“Nathan-ism“, directed by Elan Golod, is a documentary that transcends the surface to offer viewers a profound exploration of truth, memory, and the power of art.
At its core, it is a portrait of Nathan Hilu, an intriguing character with an obsessive passion for illustrating his life experiences. This film takes us on a journey through the intricate lines of Hilu’s autobiographical artwork, which carries the weight of his extraordinary past when he was a guard for Nazi war criminals during the Nuremberg trials.
The documentary’s strength lies in its ability to delve into the complex and often blurred boundary between fact and fiction in the narratives we construct over time. We witness how Hilu‘s storytelling has evolved into a collage, mirroring his artistry as he cuts, glues, and tapes memories together to make art pieces that tell stories that go deeper than you would imagine.
“Nathan-ism” is not just a film about art; it’s a journey into the world of the artist and his experiences. The documentary presents full galleries showcasing Hilu’s artwork, which some might label as primitive or amateur, but others recognize as an unfiltered and honest/purer form of expression. It underscores the notion that artistic expression can transcend rigid conventions and that art is the power of expression.
Through Hilu‘s drawings, the film humanizes historical figures like Hermann Goering, providing details of the man that he was and not just the harrowing acts of monstrosity he is known for.
Surprisingly, Hilu‘s somewhat doodled and cartoonish-styled images still can capture some horrifying undertones. In the detail, you can see the contrast between good and evil, right and wrong as well as victory and loss.
The documentary skillfully weaves together stories and conversations, talking about Goering‘s affection for his wife as well as even Hilu‘s interactions with Albert Speer, Hitler‘s architect.
The juxtaposition of these stories creates a tapestry of complexity, portraying Hilu as both a witness to history and a character who, over time, became entangled in his narratives.
The film leaves many of these stories open-ended, adding to the intrigue and inviting viewers to contemplate the shades of truth.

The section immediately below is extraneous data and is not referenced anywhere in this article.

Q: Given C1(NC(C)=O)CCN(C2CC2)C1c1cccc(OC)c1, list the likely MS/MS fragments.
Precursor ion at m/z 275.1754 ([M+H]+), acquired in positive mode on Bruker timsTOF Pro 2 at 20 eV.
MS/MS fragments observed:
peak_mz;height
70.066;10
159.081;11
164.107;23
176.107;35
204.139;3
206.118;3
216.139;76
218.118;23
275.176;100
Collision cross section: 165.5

Where “Nathan-ism” truly shines is in its exploration of the challenges of verifying historical events and memories. It raises questions about the fragility of accepted truths, especially when faced with conflicting accounts. Golod’s quest to authenticate Hilu’s story becomes the film’s gripping narrative thread, transforming it into a captivating detective story.
While the documentary is largely successful in its exploration of these complex themes, it is not without its weaknesses. At times, the filmmaking becomes a bit forced, particularly in scenes where the emotional weight of an archivist seeking truth is emphasized through the music. These moments detract from the film’s ability to trust the audience’s discernment, and a more subtle approach could have elevated the storytelling.
The entire film in some ways also does seem a bit too dense, so much as though too much is going for the average person to be able to understand and appreciate.
However, these occasional missteps are minor quibbles in comparison to the overall impact of “Nathan-ism.” It is a powerful, provocative, and undeniably compelling work that transcends the boundaries of a simple character portrait. Good and his collaborators have managed to turn one man’s memories and art into a profound examination of the complexities of memory and the role of non-fiction filmmaking in the quest for truth.
In the end, “Nathan-ism” offers a portrait that goes beyond the bounds of what we see on a piece of canvas. It is the story of a man and his art, but it is also an exploration of how our narratives evolve and shape our understanding of the past. This film challenges the viewer to question not only the stories we are told but also how we remember and document history. Just like Hilu’s art, this film might not be appreciated by many.
It is a testament to the power of art and storytelling to both illuminate and obscure the truth, making it an essential viewing experience for anyone interested in the intricacies of human memory and the art of documenting history. “Nathan-ism” invites us to ponder the many layers of truth, memory, and the enduring impact of art.
I will score this 3 out of 5 stars.